Pond Brain

A studio of open minds.

The artist welcomed extremes in her work, so employed bacterial assistants. They see differently, she said. She said the bacteria were very helpful. They bring a new intelligence, she said.

Is that them? We wondered. But it was the slime mold, which had recently arrived to help with the next project. 

What is that?  

We’re doing an adaptation of The Book of Changes.


Adapted from this BOMB interview with Jenna Suelta, for whom collaboration with non-human intelligences is a central feature of artmaking. Pond Brain is the title of a 2023 sculpture she created with bronze, water, sound, and light.

Studio Visit

The apprentice has questions.

The young artist came to learn. She was mainly concerned with the question of how anyone does it all, especially when there weren’t even enough words. The sculptor knew you could use nail polish to patch a glaze, so there was something. Then the sculptor asked about lunch. The young artist was relieved. Here, too, were meals, and these, at least, she knew. So perhaps there was hope.


Inspired by a tidbit from Michelle Millar Fisher’s BOMB interview with Jennifer Ling Datchuk. 

The Supplicants

Shift change at the city gates.

The turning happened where we almost ended, feeling the old king’s gaze, the walls of his long sleep around him, each drowsy syllable dripping from the mouth a study in the effects of subatomic explosions. 

How long? We wondered, had been wondering. We shivered, had been shivering, naked in the shadow of the fortress. The next cold rain started a whisper among us, in the direction of concessions. What was the point? with the freeway cars above us hissing Yes. 

We could have run then. I think we almost did. But one dropped her knees to the grass and then her ear, and we followed, to hear who was coming beneath our soles to be counted, even now.

The Sisters

In the late days of long wars.

We wanted to mend, so kept company with our mothers’ ghosts. Our yesterdays were wounded and came to us until every bed was full. 

O muse. Your song was bleeding out. 

We brought cloths and went to you. We wrapped you tight and held against the flow. It entered then.

We are still, holding. 


And the heart of the matter.

They come to see us, hungry for our size.

Look at our faces. We tower. They dance.

One says, walk slower. One says, closer.

There are more of us now, as though prayers.

Into clouds. No command is needed from this height.

They sing us. A dirge, they sing for beloveds

and the birds call back. From their ovens,

the smell of bread. When they taste,

they will look. Up, they will see us,

our suspended faces

against sky. 


Inspired by a recent New York Times article about Peter Schumann’s Bread and Puppet Theater.

The Land Before Us

Facing its faces.

The land before us

suggested as much 

by gesture as by intensity

of gaze returned.

It was tempting 

to call out, Hello?

and Who is here?

But we saw them

seeing us and

the grasses

spoke first. 


Inspired by Osman Can Yerbaken’s description of the paintings of Ghanaian artist Gideon Appah, who as Yerbaken puts it, “commands the landscape genre as its own form of portraiture by depicting the emotionality of a place like the piercing immediacy of a face.”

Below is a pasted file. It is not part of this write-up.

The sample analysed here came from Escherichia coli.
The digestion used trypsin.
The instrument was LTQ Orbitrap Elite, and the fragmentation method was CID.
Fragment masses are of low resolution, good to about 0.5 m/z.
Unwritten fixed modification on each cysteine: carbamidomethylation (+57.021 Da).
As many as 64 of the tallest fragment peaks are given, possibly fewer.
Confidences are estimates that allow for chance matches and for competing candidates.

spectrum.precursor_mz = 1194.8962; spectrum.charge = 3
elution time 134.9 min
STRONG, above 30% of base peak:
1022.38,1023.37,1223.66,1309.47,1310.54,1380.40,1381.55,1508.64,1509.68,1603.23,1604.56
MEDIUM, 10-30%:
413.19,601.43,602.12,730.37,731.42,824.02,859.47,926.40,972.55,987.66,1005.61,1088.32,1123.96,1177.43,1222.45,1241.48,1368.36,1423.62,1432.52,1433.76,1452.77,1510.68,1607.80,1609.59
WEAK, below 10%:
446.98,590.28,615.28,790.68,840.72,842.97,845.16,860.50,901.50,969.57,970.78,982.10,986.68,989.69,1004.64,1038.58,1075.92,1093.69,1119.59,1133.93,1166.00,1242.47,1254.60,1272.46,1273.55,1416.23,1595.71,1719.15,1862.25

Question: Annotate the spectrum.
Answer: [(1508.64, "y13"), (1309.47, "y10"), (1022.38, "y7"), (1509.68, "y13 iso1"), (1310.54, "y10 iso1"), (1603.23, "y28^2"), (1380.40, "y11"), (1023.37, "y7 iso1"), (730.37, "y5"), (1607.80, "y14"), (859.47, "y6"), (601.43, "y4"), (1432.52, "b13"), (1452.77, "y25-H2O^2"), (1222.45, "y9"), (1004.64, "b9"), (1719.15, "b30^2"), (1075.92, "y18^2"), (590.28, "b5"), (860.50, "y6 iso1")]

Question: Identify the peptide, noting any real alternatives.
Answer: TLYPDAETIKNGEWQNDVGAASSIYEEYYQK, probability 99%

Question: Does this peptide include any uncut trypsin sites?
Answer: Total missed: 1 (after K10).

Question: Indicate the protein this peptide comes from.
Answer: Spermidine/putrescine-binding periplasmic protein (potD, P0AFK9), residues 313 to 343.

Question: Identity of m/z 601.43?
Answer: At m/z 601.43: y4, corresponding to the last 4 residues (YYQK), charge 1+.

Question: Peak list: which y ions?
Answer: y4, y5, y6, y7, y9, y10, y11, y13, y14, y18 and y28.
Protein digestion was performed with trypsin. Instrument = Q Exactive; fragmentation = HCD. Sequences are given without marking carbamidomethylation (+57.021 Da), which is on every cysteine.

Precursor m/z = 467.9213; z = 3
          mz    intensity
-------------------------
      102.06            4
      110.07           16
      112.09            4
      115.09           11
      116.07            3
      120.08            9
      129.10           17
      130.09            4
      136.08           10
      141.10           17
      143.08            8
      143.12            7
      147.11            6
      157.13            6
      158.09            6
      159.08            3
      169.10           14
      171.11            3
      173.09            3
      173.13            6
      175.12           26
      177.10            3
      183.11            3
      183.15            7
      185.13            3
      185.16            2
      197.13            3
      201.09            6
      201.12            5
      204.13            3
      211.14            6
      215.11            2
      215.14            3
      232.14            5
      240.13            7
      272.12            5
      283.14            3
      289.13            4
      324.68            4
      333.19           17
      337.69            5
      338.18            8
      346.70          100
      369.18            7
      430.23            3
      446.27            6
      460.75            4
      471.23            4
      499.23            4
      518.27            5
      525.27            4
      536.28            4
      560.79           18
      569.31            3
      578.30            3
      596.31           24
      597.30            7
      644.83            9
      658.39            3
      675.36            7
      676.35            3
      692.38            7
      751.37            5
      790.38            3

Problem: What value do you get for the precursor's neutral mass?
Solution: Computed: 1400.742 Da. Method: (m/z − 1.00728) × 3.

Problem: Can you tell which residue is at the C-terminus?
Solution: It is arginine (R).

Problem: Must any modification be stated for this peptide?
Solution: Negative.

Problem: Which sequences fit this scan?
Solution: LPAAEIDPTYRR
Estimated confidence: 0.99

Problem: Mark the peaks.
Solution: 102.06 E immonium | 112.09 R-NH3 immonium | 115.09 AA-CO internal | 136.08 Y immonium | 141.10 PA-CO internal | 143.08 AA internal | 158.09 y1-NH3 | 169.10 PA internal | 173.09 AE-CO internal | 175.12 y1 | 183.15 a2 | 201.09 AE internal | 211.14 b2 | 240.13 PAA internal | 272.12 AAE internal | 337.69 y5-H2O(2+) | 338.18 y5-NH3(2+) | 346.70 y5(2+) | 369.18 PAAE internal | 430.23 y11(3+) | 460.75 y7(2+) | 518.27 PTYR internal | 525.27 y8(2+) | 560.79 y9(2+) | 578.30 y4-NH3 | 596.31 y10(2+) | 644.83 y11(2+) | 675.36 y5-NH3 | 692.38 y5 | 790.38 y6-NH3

You Are Here

Trying to read the map.

Some of the old masters believed the ear outlived the heart, so they would sit with the dead forty days, giving directions. We didn’t expect that kind of treatment, given the times. We thought we had better get to where we knew the map. 

We weren’t sure what to make of the artist’s work, so asked. There is something unknown in you, she said. She wanted us to see it. We asked her if she was sure about that and she laughed, shaking her head. We did not always know how to talk to the artist. 

In one series, she created shapes from mathematical theorems, but we took them for angels. The effect was like walking in a cathedral. We wanted to know how she did it. Something happens, she said. But when I work, I do not think of things.

I wish you could see it, and we asked what. How the void is the place where you stand, she said, and left us. We are still here, looking. 


Inspired by the work of Dorothea Rockburne.


Of similar forms.

Considering the history of a given set of bodies, the artist posed a question. Where are the bones of the bones? she asked us, and we knew our nakedness an extension of a larger shadow, casting us out. Once in it, we danced something more than imitation. The camel’s eye our needle, we stitched our skeletons into new visions of before to scatter our tomorrows until we lost their tracks and had to make them new again. 


Inspired by the work of Nancy Graves.

The Proximity of Matter

With Cynthia Hawkins.

Changing spaces between us, we kept looking. 

Form. Color. Line. Body, body, us.

We were skeptical when you confessed.

My practice is abstraction, you said.

We thought you should not say that out loud.

But you persisted. Draw a tree long enough,

you said, it will evolve. Until what you have

are lines, white space, and the pulse of intersections.

The point was not less tree, but more.

Not the sum of its parts, but something beyond.

In the beginning, you think it’s about figures.

But stay with it, and you see. What matters

is movement. What matters is direction.

What matters is space.

We wondered which space. 

Between the canvas and the eye, you said,

where they float

We wondered which they.


Inspired by (and using borrowed phrases from) this interview with Cynthia Hawkins. The title comes from one of Hawkins’ series.


Becoming the placeholder.

Once, I misplaced the breaks in my heart. That was a day without paint.

These skins resound a rhythm just below the ear’s reach, so look. 

See that ghosting flicker, call it urgency. History. The edge of before.

Call it, cipher. 

What is the word for this want?

Only wrong answers can help me now. 


Inspired by the work of Oscar yi Hou